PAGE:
Help your child sleep

I know some children that like to have weight on their body when they sleep. It has been know that using a weighted blanket helps children with autism. These blankets are not just for those with a condition. I, myself love to have the weight on many blankets just because it feels so good! Here is a post I found for how to make one with out the ridiculous price they try to charge for a “specialty” blanket!

Weighted Blanket DIY

Let me know how it goes for you!

“The Red Button”

This class features strategies to empower parents to remain calm and stop child out bursts before they happen.

Key topics covered:

  • Communication
  • Routine  and
  • Behavior

This is a fun interactive class that will leave you feeling empowered and confident.  (45 mins)

If you are interested in having me come please contact me at: ece4parents@gmail.com

Child Development 

Each Child is a Unique Individual

By nature, children differ in terms of their activity level, distractibility and sensitivity. Parents and caregivers who accept and understand these differences in children’s styles will be in a better position to offer effective appropriate guidance for them.

Children’s Behavior Reflects their level of development. When adults recognize that growth entails both experimenting and making mistakes, and that difficulties are normal, expected part of children’s development, they tend to be more excepting and patient with socially unacceptable behavior. It is important to have reasonable expectations which are consistent with each child’s development abilities. When adults have an understanding of appropriate developmental issues for children, they are more effective in dealing with them. You need to take the time to offer developmentally appropriate verbal explanations and guidance to help gain children’s confidence, competence, and social problem-solving skills.

The Wisdom Of French Parenting

1. HOW FRENCH PARENTS TALK TO INFANTS



They Are Listening!

The French believe that babies are not insensate blobs, but rather rational beings who can learn and (sort of) communicate what they’re thinking and how they’re feeling.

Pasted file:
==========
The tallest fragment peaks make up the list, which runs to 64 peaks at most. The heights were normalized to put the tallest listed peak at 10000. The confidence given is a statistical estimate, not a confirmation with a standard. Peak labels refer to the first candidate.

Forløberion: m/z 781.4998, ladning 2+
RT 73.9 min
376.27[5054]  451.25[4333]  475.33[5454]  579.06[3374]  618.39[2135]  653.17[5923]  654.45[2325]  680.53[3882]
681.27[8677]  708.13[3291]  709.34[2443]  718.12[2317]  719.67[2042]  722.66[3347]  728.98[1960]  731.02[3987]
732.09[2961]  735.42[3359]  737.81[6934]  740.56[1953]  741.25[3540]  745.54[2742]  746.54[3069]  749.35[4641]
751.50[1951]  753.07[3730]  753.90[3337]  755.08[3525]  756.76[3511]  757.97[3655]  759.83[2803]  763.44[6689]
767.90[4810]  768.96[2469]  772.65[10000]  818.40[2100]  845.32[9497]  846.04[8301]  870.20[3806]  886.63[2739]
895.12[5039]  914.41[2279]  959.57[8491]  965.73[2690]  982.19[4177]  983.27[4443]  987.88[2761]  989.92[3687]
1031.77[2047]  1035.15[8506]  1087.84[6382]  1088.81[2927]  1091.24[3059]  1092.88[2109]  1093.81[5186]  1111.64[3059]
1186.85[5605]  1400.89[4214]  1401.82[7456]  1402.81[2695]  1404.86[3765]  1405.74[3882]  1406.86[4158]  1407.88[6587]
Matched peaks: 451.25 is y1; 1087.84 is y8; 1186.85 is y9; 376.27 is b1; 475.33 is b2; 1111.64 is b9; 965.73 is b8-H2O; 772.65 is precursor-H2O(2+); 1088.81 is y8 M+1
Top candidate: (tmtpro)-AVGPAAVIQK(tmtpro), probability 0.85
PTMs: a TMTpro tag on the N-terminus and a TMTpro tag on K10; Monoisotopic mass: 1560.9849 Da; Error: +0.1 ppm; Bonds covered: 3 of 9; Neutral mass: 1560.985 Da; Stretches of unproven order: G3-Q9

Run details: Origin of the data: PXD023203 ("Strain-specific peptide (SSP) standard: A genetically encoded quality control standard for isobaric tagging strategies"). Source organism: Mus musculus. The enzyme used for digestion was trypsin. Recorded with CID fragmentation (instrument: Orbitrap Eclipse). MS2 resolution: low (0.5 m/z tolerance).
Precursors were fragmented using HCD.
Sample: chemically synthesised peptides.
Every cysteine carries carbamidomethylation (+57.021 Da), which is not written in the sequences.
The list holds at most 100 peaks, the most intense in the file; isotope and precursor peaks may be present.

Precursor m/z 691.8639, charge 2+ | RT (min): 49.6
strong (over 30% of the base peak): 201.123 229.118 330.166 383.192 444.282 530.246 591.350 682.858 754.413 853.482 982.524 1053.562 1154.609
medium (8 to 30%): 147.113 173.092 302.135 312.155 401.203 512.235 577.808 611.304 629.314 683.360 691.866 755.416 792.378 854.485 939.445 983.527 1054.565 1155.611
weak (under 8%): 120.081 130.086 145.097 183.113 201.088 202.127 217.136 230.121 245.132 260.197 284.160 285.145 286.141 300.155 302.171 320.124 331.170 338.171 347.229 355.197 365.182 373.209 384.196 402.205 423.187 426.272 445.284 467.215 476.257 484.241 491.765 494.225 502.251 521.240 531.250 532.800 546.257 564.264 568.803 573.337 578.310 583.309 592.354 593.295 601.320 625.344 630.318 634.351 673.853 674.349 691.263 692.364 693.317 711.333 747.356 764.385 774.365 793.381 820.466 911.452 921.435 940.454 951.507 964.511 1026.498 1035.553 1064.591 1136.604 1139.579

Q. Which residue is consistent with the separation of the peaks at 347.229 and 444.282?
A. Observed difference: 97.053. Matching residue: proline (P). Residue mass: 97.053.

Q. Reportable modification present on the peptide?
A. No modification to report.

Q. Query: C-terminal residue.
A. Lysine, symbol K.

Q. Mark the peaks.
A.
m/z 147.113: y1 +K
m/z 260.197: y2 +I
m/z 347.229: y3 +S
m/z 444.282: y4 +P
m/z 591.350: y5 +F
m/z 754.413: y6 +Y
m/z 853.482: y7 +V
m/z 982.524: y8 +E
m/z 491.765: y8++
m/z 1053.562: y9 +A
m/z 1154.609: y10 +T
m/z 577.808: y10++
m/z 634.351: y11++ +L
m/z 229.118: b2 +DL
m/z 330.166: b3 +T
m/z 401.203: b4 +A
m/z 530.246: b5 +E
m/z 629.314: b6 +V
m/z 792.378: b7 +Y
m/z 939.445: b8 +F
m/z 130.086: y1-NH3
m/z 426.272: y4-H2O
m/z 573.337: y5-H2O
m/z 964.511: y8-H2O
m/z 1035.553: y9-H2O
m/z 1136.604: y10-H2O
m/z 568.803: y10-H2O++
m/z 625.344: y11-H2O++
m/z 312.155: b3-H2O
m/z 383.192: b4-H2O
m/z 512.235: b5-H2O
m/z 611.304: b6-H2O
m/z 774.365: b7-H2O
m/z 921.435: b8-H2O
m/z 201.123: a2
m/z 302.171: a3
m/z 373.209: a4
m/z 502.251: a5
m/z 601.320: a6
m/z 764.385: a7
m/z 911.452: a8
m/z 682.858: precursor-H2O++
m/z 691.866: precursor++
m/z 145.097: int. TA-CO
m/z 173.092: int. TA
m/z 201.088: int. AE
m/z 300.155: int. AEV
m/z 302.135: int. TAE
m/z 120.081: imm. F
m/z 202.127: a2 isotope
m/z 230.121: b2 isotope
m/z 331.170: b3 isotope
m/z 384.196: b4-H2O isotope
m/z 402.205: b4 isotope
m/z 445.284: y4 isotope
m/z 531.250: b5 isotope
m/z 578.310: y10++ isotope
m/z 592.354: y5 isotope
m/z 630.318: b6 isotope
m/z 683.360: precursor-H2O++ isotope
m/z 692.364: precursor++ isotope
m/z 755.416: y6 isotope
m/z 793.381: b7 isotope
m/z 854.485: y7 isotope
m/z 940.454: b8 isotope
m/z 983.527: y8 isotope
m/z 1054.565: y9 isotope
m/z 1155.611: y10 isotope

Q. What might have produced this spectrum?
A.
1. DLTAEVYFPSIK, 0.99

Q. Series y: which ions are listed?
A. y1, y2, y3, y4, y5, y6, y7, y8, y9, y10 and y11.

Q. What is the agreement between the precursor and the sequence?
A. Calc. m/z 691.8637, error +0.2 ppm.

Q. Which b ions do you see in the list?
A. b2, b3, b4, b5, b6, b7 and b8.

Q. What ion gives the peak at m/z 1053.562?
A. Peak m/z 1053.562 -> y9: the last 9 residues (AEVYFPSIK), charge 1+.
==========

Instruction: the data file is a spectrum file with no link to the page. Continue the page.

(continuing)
What You Can Do With This?

Observe your infant closely for long periods in order “tune in” to what they’re experiencing and learn to follow their cues. The French believe you can develop a sensitivity through this process that is a crucial caregiving quality (and may result in your wife no longer berating you for being so insensitive).
Model good manners by being polite to your infant; don’t use a condescending sing-song voice and say things like please and thank you, even if you feel ridiculous saying things like please and thank you to an infant.

2. WHY FRENCH KIDS SLEEP THROUGH THE NIGHT SO EASILY

Babies Will “Do Their Nights” If You Let Them

At the end of each sleep cycle, babies may wake up and cry, which is part of how they learn to connect cycles into an entire night’s sleep. They can also be really active — like, thrash-all-over-the-crib active — without ever waking up. The French tend not to worry too much about this stuff.

What You Can Do With This?

Learn “the pause,” which is a five minute beat French parents take when a sleeping baby starts crying. It gives your kid a chance to get themselves back to sleep without your help.

Let your baby nap with the blinds open, so they understand the difference between a daytime nap and night time, when they will sleep for real.

Talk to your kid about why everyone needs to sleep at night (see that above bit about the French belief in babies’ comprehension) and tell them how confident you are in their ability to learn how to do it. Eventually, they’re going to prove you right and you’ll look like a genius.

3. HOW FRENCH PARENTS GET THEIR KIDS TO EAT SO WELL

There Are No “Kid Foods”

French parents feed their kids more or less the same things they eat, as do the State-run day care and schools. As a general rule, French kids are healthy, adventurous eaters who don’t act like vegetables are poisonous alien appendages.

French kids are healthy, adventurous eaters who don’t act like vegetables are poisonous alien appendages.

Lay Off The Snacks

In addition to feeding their kids the same foods, French parents also feed their kids the same meals: 3 a day, with one afternoon snack. There aren’t a lot of sweets or junk foods, and the kids don’t tend to whine about it.